Making a documentary film is different compared to a fictional film. Although a documentary film has fewer pieces of the puzzle to put together compared to a fictional film, it still requires hard work in being able to capture real life to maintain a good story.
Beginning filmmakers looking into making a documentary often forget that documentary films have a story and game plan that involves countless hours of research, a solid budget, and elaborate editing.
I have worked on a few documentary films in the past couple of years, and have seen the good and bad of trying to make a good documentary film. With each documentary film, I was part of behind the camera, I took notes on what worked and what didn’t work with these productions and felt that I should share what I learned with you.
If you are a beginning or aspiring filmmaker looking for steps in making a documentary film, then you should continue reading along. In this article, we’re going to break down, from beginning to end the steps you need to undertake to make a documentary film.
How to make a documentary film
When it comes to making a documentary, there are no rules in making documentaries. Each documentary production will follow a different path from pre-production to post-production for it to be ready for distribution.
But what you will read below is a rough guide on the methods by which many documentary films are made. Keep in mind that not every filmmaking project will include every step through production, and some films will incorporate extra actions besides the essential ones listed here.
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Step 1 - Documentary Film Pre-production
Investigation & Writing
It doesn’t matter what film you are making whether it‘s a documentary or fictional narrative they have to start with an idea.
The only disadvantage to making a documentary film is it requires research beforehand to come up with a storyline that will have a proper conclusion.
From this research, you will begin to write a screenplay or treatment on how you want to tell the story. I have to warn you though that a lot of your research may not make it into the finished project.
But, if you don’t do enough extensive research beforehand to back your story up, it may fall flat.
Pre-interviews and interviewee choice
Even if you are doing a documentary film on something or someone from the past or present it will be the research you do beforehand that will help guide you through the story process.
But, if you want interviewees to back up your story, you will need to do some casting to decide the right candidates to be in your film.
Everyone from historians, experts to even scientists should go through a casting process to make sure you have the right people to help you tell your story.
Just like research, documentary filmmakers may end up speaking with several people that may not end up in their film. The key to the selection process is to perform pre-interviews where you’re researching the experts to figure out who will make more of an impact in your film.
During the pre-interview stage and casting for your documentary film, you will need to film these sessions because you will want to make sure these subjects look good on camera and have the ability to speak understandably and engagingly.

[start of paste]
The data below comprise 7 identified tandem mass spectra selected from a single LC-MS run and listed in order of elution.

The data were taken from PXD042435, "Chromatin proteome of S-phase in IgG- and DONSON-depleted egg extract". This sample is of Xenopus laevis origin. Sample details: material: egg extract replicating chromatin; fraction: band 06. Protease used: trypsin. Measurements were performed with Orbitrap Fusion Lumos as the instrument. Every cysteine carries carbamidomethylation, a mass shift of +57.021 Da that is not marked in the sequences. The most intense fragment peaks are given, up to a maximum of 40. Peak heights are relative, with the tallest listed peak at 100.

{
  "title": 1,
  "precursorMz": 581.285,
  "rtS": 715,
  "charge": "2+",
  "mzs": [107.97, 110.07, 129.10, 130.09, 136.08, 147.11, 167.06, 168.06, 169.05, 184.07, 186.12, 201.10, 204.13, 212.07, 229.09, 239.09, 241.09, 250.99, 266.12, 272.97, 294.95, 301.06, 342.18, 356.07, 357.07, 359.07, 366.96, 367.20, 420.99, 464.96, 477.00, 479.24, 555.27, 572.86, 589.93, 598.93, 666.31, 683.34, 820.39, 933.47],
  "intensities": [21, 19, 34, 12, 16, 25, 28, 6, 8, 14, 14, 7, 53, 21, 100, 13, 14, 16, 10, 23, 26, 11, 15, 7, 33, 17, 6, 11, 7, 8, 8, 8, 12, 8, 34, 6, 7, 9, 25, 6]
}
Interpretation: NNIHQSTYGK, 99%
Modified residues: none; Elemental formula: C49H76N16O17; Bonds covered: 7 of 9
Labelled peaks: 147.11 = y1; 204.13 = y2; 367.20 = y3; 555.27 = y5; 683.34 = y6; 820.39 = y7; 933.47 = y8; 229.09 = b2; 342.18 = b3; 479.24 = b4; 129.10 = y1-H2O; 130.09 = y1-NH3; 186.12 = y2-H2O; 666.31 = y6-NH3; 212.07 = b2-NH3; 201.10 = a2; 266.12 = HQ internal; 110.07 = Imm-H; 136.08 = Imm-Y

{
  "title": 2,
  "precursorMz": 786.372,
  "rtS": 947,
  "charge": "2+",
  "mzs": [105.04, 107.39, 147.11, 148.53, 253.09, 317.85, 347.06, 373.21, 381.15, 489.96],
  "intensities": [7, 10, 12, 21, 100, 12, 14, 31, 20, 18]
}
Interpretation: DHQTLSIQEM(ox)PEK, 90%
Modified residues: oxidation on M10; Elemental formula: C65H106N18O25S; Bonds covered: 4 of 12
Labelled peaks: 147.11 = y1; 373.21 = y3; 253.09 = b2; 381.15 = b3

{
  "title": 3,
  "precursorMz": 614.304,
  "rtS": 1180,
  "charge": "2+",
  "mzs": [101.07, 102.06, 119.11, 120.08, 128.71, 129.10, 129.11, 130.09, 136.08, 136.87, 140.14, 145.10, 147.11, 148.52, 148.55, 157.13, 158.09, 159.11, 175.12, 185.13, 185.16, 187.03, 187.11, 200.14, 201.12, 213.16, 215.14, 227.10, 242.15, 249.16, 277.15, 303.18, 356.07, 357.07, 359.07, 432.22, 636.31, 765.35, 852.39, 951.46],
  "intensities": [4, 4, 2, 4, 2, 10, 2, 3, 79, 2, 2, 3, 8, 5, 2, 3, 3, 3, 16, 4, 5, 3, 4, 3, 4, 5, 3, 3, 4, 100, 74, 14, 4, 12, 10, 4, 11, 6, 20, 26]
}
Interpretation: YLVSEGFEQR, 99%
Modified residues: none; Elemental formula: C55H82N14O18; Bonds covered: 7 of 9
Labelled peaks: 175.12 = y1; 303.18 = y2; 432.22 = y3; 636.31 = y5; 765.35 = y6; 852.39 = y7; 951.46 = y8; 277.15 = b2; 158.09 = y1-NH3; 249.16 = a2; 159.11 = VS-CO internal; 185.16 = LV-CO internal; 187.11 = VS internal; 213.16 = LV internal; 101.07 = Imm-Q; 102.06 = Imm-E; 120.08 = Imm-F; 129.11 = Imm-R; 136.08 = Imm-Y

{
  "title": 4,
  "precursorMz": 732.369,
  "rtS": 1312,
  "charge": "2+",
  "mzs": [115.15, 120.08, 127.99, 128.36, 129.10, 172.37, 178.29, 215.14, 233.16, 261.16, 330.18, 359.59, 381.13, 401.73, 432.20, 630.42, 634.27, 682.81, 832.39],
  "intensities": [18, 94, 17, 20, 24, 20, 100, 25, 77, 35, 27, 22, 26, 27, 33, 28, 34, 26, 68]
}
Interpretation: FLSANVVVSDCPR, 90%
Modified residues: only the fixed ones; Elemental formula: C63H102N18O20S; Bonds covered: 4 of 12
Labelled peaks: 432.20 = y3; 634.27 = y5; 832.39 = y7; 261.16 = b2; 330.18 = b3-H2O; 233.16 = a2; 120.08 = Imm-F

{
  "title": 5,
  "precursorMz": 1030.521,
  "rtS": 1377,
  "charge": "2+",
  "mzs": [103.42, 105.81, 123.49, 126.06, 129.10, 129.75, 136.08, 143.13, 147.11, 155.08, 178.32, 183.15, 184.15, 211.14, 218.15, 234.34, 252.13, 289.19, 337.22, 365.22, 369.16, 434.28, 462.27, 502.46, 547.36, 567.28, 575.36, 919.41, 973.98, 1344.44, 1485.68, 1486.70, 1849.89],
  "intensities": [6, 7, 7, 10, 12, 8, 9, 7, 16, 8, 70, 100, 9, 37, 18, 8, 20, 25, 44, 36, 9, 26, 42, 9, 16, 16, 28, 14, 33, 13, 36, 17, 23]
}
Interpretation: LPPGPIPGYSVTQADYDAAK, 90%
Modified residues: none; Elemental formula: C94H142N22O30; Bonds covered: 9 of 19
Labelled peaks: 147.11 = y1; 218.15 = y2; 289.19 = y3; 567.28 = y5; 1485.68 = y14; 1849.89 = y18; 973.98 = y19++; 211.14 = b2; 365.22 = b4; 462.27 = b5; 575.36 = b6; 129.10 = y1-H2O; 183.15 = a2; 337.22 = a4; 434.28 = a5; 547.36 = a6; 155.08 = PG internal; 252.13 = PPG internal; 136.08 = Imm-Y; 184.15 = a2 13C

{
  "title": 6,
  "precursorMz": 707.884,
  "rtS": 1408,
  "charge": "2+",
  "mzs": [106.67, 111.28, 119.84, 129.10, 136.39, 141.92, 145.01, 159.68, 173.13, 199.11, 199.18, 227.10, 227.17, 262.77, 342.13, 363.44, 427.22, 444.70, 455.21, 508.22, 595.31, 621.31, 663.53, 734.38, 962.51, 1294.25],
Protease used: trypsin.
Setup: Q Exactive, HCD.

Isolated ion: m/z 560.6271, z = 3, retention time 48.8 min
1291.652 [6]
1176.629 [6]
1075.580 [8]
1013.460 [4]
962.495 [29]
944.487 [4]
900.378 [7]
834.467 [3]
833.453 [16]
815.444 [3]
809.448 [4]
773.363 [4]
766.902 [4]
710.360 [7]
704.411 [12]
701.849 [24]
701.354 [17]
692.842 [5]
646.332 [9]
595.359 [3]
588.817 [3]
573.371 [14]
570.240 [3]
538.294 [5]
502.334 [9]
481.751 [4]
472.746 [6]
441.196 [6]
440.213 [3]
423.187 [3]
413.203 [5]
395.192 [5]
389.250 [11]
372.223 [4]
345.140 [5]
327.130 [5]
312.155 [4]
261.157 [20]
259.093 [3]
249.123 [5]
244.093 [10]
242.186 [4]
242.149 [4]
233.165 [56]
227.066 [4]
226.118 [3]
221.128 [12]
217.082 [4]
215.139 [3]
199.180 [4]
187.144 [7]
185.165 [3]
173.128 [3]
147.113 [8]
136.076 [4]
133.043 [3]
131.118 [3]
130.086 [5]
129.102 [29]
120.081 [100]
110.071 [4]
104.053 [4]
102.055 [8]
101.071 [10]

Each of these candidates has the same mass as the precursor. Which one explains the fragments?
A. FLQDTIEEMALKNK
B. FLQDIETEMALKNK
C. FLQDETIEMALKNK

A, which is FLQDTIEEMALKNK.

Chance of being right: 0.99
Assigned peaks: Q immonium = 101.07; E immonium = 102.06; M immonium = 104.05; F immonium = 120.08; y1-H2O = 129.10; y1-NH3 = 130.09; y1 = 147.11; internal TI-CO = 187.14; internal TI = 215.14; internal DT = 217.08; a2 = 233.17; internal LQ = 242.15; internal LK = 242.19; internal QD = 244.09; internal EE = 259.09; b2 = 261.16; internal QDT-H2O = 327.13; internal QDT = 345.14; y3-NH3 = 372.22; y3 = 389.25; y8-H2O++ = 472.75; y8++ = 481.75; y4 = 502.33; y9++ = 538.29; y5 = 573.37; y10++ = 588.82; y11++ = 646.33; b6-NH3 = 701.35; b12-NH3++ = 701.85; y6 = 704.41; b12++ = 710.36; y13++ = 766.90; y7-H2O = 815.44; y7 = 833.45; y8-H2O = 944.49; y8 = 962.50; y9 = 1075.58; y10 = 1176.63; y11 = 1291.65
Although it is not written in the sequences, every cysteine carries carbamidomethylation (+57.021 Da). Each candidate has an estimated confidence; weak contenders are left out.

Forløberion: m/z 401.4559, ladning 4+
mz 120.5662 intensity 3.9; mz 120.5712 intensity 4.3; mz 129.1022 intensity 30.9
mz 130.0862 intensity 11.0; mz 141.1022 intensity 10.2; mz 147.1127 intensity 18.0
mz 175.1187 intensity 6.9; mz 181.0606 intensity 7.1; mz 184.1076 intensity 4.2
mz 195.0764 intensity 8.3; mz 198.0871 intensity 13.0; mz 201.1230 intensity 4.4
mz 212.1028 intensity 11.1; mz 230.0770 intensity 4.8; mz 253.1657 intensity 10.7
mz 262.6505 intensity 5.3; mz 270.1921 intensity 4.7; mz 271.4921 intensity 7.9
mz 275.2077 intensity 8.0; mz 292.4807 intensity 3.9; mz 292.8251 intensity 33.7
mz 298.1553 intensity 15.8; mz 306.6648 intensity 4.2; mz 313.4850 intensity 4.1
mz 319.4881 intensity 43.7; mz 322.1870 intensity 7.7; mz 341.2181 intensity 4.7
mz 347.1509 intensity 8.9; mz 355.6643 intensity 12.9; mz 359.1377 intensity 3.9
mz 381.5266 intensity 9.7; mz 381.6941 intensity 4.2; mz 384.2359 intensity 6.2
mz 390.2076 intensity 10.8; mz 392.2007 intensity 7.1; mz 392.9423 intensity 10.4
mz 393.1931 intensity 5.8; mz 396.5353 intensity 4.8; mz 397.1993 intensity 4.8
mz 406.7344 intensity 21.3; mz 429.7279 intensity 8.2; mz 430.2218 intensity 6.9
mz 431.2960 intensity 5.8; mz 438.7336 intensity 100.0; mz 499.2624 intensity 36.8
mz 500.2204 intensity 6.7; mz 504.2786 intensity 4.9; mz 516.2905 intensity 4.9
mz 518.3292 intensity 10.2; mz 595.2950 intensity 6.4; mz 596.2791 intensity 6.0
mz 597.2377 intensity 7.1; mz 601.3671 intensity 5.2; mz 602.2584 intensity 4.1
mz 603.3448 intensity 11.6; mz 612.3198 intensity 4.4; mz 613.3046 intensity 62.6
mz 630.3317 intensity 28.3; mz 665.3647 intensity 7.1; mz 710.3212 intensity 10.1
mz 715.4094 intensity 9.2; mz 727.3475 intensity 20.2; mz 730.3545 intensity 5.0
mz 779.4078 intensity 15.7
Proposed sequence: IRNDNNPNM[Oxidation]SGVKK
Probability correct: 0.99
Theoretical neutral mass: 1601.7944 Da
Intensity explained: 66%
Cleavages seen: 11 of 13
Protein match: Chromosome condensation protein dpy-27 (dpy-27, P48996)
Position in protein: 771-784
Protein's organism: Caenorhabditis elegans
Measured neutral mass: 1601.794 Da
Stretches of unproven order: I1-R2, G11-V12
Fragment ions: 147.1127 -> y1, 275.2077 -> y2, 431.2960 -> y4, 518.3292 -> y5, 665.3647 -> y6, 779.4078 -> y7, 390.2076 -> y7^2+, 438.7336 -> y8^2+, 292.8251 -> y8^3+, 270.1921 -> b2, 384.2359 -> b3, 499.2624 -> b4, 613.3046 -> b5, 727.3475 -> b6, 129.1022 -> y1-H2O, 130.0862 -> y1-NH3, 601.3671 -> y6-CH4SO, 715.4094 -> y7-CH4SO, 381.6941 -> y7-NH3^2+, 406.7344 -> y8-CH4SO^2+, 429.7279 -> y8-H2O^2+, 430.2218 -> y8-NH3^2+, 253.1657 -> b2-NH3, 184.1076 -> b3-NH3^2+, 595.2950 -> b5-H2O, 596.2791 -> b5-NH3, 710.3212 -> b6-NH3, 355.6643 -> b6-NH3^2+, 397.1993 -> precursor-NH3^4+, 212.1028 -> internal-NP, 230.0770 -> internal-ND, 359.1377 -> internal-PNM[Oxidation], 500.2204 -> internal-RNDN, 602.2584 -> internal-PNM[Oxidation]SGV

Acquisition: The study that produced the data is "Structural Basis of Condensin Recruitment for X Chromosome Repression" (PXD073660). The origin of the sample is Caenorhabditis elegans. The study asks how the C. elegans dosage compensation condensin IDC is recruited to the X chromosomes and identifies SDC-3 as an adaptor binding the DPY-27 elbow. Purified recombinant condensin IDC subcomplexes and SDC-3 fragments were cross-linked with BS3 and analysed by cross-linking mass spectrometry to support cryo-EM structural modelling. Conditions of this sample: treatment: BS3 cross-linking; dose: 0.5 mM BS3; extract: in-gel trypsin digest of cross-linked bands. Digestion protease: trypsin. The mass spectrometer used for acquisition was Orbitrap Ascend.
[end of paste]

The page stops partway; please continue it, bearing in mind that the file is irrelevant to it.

If you find the best experts in their field, but don’t work on camera, still keep them in mind during the editing process as they can help with feedback on rough cuts of the film later on.
Fundraising & building a crew
The next step in the documentary film pre-production stage is to come up with a budget for what it will cost you to make the film. If you are planning on filming an ultra-low-budget documentary, you may be able to pull in some favors to fund it yourself.
But, if you are thinking the costs will be higher than you can afford, you may want to start a crowd-funding campaign, or applying for media grants.
What you will need to do after building your budget is start building your crew. Look at adding a camera crew and sound technicians, an editor, etc.
Plus, you will need to start sourcing out locations for where you want to film and get permits or permission to film in locations where you will be filming your interviewees or subjects.
Related Article: 5 Best Cinema Cameras For Documentary Filmmaking, Plan Of Attack | Step One – 7 Important Steps To Making A Low Budget Feature Film and The Story | Step Two – 7 Important Steps To Making A Low Budget Feature Film
Step 2 - Documentary Production Phase
Filming interviews & tracking your subjects
Depending on the kind of documentary you’re shooting, you may be filming a variety of material. For historical documentaries, you might be filming re-enactments and accumulating interviews with biographers.
For a documentary film that accompanies a modern-day person, as they try to accomplish a goal, you might be shooting them as they train and work to accomplish their goal.
One of the most things to remember regardless of the documentary style of your film, make sure you get documentary film release forms signed by everyone involved in front of the camera, and behind the camera so you can legally use the footage you shoot with them.
Coverage and B-Roll Footage
When you are filming a narrative feature or documentary film, you want to have enough footage captured to make sure you have enough to work within post-production editing.
So, when you are filming a documentary feature, you need enough coverage and b-roll footage that isn’t just interviews. If you’re making a film about basketball you might want to collect lots of cool footage of players dribbling a basketball, taking shots at the basket, drinking water, etc.